This family-run hole-in-the-wall may have “hot dog” in its name, but it’s the heaping side of crispy golden fries that have Montrealers trekking to Cote-Vertu at the end of the Orange Line. With only eight stools lining the counter, it’s often standing room only inside except when warm weather invites patrons to spill out onto a tiny terrasse. In its 50+ years in business, a collection of stickers has accumulated on the fryer hood, beside which hangs an obligatory Montreal Canadiens flag and hand-painted yellow menus that offer steamed chien chaud for a dollar seventy-five.

16. Chez Ma Tante

This 90-year-old Montréal-Nord landmark first started out as an old-fashioned meals-on-wheels, serving fries and hot dogs from a horse-drawn carriage before upgrading to a campervan in the 50s and eventually setting up its current brick-and-mortar shop. Its founder Aunt Marguerite may no longer be in the picture, but her legacy lives on through the signature 100-percent beef sausages, steamed and served in 13 different dressings. Options range from ketchup and mayo (#6) to meat sauce and cheese curds (#12), but the fan favourite is #8, topped in mustard, onions, and a “slaw that surprises your jaw.”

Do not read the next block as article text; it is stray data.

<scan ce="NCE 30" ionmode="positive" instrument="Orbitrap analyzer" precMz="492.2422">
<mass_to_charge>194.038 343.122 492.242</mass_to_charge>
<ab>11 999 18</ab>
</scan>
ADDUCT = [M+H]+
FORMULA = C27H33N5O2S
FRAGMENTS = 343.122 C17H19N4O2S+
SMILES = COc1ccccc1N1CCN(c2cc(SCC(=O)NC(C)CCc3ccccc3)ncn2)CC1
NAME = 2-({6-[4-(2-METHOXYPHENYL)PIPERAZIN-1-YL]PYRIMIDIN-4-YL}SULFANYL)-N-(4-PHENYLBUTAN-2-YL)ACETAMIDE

17. Chez Nick

Most greasy spoons aren’t known for salads, but Nick’s “Greens on the Avenue” portion of the menu is just as popular as its all-day breakfast, from-the-grill, and “Calorie” dessert sections. This balanced approach could be the secret to this Westmount institution’s longevity—it celebrates its centennial in 2020, making it the oldest diner in Montréal—but the warm service, quality coffee, and retinue of regulars can’t be overlooked either. Save room for the apple pie, served hot or cold. Finally, take it from us: They also make the best damn Reuben sandwich in the city.

18. Fameux Viande Fumée et Charcuterie